Brothers Emanuel and Juan Aguilar have made visiting Marge Zylstra's house during the holidays a tradition.
Three years ago Juan, 17, volunteered to help the then recently widowed Zylstra display lights on her Arrowsmith house and shrubs during the holiday season.
Last year, his younger brother, Emanuel, began helping with the monumental task, which includes checking thousands of lights and replacing the bulbs.
The elder brother first met Zylstra, a para-pro at Chief Kamiakin Elementary School, when she was still working with a science program at Harrison Middle School. His brother later went through the same program. Now, at Chief Kamiakin, their younger siblings are learning from Zylstra, who has become like one of the family.
The first year Zylstra's husband died Juan asked her if she had a job he could do. With 47 acres of grapes, there was much work to be done on the farm. Together the two of them got to know each other as they worked in the vineyard.
"We spent every day of the summer out there," he said.
At times, the entire Aguilar family would come out and help with different parts of the growing process.
It was Zylstra's first Christmas without her husband that Juan volunteered to decorate for the holidays, something Zylstra's late husband Dave used to do.
"My husband always decorated, but nothing to the extent of what the boys have done," said Zylstra.
Besides placing lights on the house and fence, the boys displayed a herd of lighted deer, covered shrubs, bushes and trees with lights and placed 30 miniature, lighted Christmas trees along Zylstra's driveway.
"It seems like every year they come up with new ideas of what to do," said Zylstra.
And, every year the collection of Christmas decorations grows a little more.
This year a second reindeer and brightly wrapped presents have been added to Santa's sleigh on top of the house, as have trees to the lighted forest around Zylstra's house.
The first year Zylstra helped Juan, but both agreed that since she retired from decorating after that first year it goes a lot faster. The boys also enjoy the benefits of frequent hot chocolate and soup breaks Zylstra provides now that she is focusing on decorating the inside of her home.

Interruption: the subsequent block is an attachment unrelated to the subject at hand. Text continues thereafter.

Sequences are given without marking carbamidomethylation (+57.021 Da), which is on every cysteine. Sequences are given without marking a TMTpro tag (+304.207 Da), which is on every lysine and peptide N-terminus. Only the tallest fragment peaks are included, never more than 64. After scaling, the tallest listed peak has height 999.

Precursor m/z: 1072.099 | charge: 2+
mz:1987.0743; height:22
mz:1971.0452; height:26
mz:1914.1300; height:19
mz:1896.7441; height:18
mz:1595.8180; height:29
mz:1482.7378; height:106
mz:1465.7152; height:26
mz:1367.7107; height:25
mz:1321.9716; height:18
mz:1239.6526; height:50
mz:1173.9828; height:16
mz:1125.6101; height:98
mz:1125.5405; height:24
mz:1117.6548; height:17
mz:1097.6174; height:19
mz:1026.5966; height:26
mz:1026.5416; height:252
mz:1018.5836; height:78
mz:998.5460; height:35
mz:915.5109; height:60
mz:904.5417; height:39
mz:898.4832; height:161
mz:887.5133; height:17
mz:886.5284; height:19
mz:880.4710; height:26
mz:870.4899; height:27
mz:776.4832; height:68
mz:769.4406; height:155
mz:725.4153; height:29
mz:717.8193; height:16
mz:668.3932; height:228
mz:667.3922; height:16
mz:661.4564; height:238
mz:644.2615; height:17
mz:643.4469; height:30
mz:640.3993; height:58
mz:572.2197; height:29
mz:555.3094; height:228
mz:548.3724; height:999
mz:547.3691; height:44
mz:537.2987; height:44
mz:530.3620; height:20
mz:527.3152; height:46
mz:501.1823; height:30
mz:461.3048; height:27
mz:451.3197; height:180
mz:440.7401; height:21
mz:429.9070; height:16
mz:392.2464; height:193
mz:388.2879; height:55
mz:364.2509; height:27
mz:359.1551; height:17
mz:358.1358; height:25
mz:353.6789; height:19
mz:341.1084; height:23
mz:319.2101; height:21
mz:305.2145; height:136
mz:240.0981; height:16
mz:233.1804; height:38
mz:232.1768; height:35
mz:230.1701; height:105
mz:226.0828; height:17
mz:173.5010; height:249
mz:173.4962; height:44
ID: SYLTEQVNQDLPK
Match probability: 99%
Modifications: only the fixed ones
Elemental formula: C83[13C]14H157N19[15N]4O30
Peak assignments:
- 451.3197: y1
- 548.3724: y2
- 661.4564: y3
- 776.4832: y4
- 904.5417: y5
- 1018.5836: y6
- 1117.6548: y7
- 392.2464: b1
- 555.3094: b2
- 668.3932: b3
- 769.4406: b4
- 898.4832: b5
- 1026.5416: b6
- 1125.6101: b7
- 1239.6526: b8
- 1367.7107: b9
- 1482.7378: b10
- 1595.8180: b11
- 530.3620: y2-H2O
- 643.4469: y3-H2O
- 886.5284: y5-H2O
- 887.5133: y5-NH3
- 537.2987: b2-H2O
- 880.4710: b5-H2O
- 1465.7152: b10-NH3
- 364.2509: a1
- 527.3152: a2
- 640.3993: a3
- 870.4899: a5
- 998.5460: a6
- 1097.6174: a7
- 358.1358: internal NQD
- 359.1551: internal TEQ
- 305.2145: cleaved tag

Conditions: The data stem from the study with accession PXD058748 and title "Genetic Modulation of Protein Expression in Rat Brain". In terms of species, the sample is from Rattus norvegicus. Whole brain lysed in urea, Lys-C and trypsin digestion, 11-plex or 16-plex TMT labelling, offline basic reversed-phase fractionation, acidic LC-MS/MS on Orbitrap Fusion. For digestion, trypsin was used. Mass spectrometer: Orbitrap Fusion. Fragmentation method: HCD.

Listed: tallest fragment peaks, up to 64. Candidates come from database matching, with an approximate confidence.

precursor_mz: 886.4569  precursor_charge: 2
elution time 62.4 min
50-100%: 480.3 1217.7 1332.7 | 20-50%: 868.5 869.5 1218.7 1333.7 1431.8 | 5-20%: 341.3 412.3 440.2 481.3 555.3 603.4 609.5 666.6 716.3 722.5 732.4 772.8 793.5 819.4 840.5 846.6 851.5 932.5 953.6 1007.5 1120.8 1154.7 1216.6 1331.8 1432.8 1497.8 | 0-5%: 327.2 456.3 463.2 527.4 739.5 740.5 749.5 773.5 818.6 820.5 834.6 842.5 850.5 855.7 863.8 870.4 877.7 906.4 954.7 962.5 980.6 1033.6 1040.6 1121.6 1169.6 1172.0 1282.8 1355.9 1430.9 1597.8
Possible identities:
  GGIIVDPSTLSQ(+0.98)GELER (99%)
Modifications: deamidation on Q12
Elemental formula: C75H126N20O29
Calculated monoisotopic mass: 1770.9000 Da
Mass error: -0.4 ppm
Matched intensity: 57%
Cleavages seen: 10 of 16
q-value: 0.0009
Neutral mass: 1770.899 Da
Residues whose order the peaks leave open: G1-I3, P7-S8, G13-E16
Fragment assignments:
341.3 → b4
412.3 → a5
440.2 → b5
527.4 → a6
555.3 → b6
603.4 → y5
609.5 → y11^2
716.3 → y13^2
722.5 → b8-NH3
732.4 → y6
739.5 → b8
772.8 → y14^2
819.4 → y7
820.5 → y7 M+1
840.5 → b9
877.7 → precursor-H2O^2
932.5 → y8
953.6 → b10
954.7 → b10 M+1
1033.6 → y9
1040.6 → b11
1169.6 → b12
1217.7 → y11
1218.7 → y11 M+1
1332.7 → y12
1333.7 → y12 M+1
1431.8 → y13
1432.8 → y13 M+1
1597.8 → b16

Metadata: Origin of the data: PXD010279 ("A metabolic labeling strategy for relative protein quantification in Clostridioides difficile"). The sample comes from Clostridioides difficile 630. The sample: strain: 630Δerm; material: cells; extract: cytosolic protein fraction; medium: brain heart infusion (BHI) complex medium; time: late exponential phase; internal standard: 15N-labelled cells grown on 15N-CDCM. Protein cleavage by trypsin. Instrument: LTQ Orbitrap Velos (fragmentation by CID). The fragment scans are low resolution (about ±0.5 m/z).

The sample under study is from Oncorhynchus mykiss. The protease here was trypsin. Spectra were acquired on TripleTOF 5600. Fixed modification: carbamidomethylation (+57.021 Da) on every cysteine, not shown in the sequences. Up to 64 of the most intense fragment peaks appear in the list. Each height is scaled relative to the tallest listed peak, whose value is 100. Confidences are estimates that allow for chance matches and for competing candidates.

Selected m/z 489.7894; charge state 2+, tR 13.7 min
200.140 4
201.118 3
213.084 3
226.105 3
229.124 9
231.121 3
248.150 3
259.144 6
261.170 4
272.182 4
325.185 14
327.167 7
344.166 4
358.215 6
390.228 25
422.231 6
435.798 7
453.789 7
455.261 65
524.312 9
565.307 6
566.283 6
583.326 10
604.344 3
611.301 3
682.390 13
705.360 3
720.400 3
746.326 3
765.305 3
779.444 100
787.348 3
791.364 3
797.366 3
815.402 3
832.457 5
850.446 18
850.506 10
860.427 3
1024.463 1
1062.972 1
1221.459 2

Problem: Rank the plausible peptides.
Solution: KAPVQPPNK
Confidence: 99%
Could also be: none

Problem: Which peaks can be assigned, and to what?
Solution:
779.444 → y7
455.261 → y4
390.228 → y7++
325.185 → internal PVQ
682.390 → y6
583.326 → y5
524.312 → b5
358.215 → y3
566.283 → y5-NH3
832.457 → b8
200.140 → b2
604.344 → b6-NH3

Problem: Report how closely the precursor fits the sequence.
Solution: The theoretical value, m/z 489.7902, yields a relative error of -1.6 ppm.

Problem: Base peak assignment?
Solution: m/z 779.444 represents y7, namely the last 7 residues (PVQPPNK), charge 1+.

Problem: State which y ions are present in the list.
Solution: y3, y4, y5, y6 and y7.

"We don't get that cold out there," said Juan. "She's always coming out and asking us if we want hot chocolate or soup."
This year it only took four weekends to decorate the house, which they started adorning with lights before Thanksgiving. The warmer weather contributed to their success. Last year, with bitter cold temperatures, decorating was a little more challenging.
Both brothers find different aspects of decorating difficult. Emanuel walks on the roof as if it were flat ground, but Juan finds roof work the hardest. Emanuel, on the other hand, doesn't like looking for burnt out bulbs, an essential part of the process since if one bulb goes out they all do.
They also had problems with the deer this year since only half of each deer would light up, but they got the problem fixed in time for the holidays.
Although the boys decorate Zylstra's house, the brothers, who are two of nine children, said their home is not adorned externally with lights.
"It's fun," said Juan. "It gives us something to do instead of just being at home. And, there's always baking going on here."
Juan, a Sunnyside High School senior, plans to go onto college next year, but he also plans to make time to help Zylstra with her Christmas lights.
Through the whole process, Zylstra has gained more than she expected.
"Their family has been kind of my extended family," said Zylstra. "Most of my family lives on the coast. Juan has even gone over to my mother's house to help her."